Linear writing for non-linear films

When writing a narrative that jumps back and forth throughout time and events (ie. PULP FICTION, THE KILLING) is it standard operating procedure to write the story in a more traditional straight ahead format then re-arrange the script; or is the script written in a non-linear format as we see it in the movie?

–Matt Higgins

While there have been cases where a film’s timeline was juggled after-the-fact (HEAVEN AND EARTH was one), the vast majority of scripts are written with the non-linear elements in place. It’s a cliché, but screenplays are really blueprints for making a movie, so the two forms should match up scene-by-scene.

If you’re planning to write a story that will ultimately unfold in a non-linear way, such as GO or MEMENTO, it’s a good idea to make a second outline of the story as it happens in "real time," to make sure the logic tracks. In fact, this kind of outline is helpful with any kind of story, because even if a script moves forward scene by scene, inevitably characters will refer to things that happened "earlier," and it’s important to make sure all these events could have happened in the sequence you propose.

Personally, I find that non-linear structure is often just a flashy trick to disguise bad storytelling, or worse, a boring plot. It demands that the audience pay closer attention in order to figure out what’s going on, but rarely rewards the effort.

An analogy: When laser printers first arrived, they gave people access to calligraphy fonts like Zapf Chancery Italic, a typeface designed for wedding invitations. Suddenly, people printed entire newsletters in 9-point Zapf Chancery Italic, without any consideration of whether it was the right tool for the job. (It’s not. It’s almost unreadable.) Now I cringe whenever I see the font. It’s been ruined for me.

What these novice designers – and many novice screenwriters – failed to recognize is that just because you can do something, doesn’t mean you should. I wrote GO with three overlapping chunks because that’s the only way it made sense; to intercut between the plotlines would have slowed everything down too much and made it confusing. In short, I used a strange timeline because that’s what the story required.

Always ask yourself why you’re choosing a particular way of telling the story. Used well, and with the right material, non-linear structure can be a very powerful technique. Used poorly, it just makes a crappy movie harder to follow.

(Originally posted in 2003.)


Where to begin a script

When you start writing, or right before you start writing, what do you know? What do you know about the story and characters before you start putting words on paper?

–Dustin Tash

Although I don’t do it on every project, I’m a big fan of writing off-the-page, which means creating character bios, alternate scenes and sequence chronologies to help me figure out the story and the characters. For example, I’ll write out the whole story from the villain’s point of view, both to track that the logic works, and also to gain insight on why they’re doing what they’re doing.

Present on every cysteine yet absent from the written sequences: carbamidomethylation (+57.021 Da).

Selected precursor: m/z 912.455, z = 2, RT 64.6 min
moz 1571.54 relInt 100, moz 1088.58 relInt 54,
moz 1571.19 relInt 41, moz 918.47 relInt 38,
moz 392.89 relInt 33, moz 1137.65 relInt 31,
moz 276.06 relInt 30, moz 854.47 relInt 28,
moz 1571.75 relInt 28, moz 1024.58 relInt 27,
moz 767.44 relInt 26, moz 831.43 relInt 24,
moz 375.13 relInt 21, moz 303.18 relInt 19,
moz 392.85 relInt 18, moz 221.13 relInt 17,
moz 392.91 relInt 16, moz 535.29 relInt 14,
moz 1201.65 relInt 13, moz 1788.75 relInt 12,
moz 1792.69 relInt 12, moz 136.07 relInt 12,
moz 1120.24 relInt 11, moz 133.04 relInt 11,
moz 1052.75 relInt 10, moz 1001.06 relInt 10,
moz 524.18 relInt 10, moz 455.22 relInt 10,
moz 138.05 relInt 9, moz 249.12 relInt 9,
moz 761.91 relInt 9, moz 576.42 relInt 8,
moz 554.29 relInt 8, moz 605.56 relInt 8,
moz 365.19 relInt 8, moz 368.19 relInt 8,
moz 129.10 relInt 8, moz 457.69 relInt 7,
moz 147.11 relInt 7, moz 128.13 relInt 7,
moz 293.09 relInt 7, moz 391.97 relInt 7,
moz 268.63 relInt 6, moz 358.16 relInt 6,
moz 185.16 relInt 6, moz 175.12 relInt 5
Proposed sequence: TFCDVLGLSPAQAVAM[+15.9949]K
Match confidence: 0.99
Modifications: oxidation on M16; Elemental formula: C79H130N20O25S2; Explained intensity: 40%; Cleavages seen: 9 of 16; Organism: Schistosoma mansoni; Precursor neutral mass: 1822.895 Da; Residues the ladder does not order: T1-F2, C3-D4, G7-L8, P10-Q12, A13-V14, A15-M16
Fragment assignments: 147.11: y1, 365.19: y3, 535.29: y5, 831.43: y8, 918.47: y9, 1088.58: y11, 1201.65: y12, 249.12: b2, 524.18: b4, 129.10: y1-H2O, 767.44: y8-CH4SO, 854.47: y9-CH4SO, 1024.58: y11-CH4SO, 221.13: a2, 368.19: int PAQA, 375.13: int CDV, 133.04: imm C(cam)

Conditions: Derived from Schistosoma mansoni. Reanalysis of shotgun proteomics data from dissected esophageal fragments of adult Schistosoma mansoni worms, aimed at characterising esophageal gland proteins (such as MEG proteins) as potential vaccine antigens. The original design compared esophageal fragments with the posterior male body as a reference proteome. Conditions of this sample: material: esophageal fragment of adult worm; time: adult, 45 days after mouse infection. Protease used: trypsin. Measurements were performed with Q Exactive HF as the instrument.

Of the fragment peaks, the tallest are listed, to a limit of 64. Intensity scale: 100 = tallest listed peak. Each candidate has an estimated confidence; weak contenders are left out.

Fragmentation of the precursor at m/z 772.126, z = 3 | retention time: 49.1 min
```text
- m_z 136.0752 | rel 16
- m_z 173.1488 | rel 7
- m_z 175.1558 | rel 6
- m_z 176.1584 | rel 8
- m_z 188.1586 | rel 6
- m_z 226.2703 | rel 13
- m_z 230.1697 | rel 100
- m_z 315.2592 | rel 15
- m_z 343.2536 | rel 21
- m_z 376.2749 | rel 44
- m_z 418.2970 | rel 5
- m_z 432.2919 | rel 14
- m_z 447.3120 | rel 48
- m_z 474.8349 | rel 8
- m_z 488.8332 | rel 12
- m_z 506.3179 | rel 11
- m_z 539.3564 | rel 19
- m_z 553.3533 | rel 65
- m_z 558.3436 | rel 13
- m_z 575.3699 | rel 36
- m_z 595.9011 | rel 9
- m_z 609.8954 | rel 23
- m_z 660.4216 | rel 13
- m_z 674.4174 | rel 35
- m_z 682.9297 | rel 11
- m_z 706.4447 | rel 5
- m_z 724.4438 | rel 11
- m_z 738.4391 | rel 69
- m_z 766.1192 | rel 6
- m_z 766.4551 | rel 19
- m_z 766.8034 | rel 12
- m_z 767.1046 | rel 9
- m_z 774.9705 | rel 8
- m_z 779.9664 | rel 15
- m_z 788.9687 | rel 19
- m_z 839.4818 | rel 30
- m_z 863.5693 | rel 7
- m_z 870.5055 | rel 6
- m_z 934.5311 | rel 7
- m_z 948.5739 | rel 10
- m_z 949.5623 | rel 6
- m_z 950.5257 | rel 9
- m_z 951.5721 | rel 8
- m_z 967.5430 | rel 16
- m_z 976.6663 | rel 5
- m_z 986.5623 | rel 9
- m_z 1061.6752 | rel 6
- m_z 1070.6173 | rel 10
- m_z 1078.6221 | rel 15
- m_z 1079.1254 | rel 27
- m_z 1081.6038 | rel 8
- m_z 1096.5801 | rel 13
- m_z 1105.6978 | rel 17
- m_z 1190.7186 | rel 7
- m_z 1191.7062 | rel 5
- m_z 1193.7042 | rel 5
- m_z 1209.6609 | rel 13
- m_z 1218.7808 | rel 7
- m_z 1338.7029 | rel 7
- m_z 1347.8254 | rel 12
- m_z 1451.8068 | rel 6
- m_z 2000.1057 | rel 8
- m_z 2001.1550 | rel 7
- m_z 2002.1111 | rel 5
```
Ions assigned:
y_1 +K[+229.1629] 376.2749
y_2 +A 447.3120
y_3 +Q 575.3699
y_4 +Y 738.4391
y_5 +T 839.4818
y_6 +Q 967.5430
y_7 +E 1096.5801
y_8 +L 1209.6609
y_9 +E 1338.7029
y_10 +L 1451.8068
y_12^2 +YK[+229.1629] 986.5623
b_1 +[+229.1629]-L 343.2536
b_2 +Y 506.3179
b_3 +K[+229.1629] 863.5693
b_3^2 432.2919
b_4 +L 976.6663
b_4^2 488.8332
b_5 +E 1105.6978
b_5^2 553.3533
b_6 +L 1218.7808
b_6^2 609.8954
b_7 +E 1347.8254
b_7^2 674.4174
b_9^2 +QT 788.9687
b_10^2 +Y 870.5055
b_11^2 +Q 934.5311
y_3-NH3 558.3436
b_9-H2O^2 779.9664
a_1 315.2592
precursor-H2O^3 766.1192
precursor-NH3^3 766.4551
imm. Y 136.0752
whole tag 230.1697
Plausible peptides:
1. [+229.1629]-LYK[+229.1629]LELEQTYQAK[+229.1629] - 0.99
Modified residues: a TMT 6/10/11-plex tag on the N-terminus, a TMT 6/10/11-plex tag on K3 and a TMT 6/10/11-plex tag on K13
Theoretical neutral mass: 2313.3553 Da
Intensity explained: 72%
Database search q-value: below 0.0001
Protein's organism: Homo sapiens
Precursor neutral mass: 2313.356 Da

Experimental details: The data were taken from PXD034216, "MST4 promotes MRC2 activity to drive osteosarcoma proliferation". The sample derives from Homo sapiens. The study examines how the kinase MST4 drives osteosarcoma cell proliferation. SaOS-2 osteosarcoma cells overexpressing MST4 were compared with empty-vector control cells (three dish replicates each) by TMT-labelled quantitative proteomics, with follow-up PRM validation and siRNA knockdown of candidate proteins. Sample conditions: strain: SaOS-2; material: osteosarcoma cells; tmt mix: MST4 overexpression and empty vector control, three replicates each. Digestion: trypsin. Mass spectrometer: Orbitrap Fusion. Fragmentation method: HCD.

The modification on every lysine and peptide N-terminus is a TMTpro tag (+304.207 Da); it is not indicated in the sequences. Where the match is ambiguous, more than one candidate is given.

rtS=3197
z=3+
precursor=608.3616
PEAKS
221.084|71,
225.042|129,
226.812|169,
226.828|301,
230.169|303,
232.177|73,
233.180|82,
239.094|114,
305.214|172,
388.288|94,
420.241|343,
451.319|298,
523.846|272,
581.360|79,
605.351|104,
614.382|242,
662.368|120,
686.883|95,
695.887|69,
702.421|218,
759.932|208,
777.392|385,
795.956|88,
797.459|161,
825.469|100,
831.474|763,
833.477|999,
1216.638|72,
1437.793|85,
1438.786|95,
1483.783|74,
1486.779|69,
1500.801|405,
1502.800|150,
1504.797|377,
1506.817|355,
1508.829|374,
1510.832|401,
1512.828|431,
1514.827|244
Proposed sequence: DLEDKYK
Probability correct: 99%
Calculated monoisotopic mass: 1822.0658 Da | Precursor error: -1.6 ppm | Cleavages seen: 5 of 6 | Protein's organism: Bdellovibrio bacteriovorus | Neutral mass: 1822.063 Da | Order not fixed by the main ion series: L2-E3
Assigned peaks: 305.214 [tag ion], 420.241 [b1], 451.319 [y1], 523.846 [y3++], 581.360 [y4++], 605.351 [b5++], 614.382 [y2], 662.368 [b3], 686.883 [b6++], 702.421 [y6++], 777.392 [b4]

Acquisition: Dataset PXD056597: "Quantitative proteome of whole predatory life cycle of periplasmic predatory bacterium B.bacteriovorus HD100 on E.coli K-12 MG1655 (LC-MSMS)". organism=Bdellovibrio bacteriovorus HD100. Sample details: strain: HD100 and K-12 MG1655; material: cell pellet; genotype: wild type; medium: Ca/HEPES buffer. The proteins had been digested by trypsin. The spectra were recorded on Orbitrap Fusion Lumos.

You don’t have to stop doing this once you begin writing the screenplay, either. If I’m getting frustrated with the script, sometimes it’s much more helpful to write up related pieces than to bang out another scene I don’t think is working.

Just make sure this prep-work doesn’t keep you from actually starting your script. You don’t have to know everything about your story and characters before you begin. Discovery is the best part of the writing process.

(Originally posted September 10, 2003.)


Summer Reruns

Over the next two weeks, you’ll notice a bit of deja vu at this site: old articles suddenly popping up on the front page, with new dates and old comments. It’s not a technical glitch. I’m putting the site into reruns while I’m out of the country and off the grid.

Malawi MapI’m going to Africa — specifically, Malawi. I’ll be working with an organization called FOMO, which runs programs to help the orphans of Mulanje, a district in the southern portion of the country. U.S. Doctors for Africa is one of their partners, and the trip is somewhat under their auspices. While there, I’ll be teaching English and helping repaint a school.

“Why?” is a fair question. A few months ago, I was talking with a student who was just graduating from college. When I asked her about her summer plans, she enthusiastically described an upcoming trip to Uganda. I said something like, “Wow, I wish I could do that.”

Not more than 10 minutes later, I realized there was absolutely nothing stopping me from doing that — other than a bit of fear and inertia.

This isn’t research for any particular project, but it’s homework just the same. Part of a writer’s job is to imagine. I can imagine giant chocolate factories, conjoined chanteuses, and epic sky battles. But I honestly can’t imagine what it’s like to be an orphan in a landlocked country that’s lost a generation to HIV/AIDS. So I’m going to see what that’s like. I’ll end up writing about it here and in other publications, but the main reason I’m getting on the plane is to get some grasp on a situation that is, to me, unfathomable.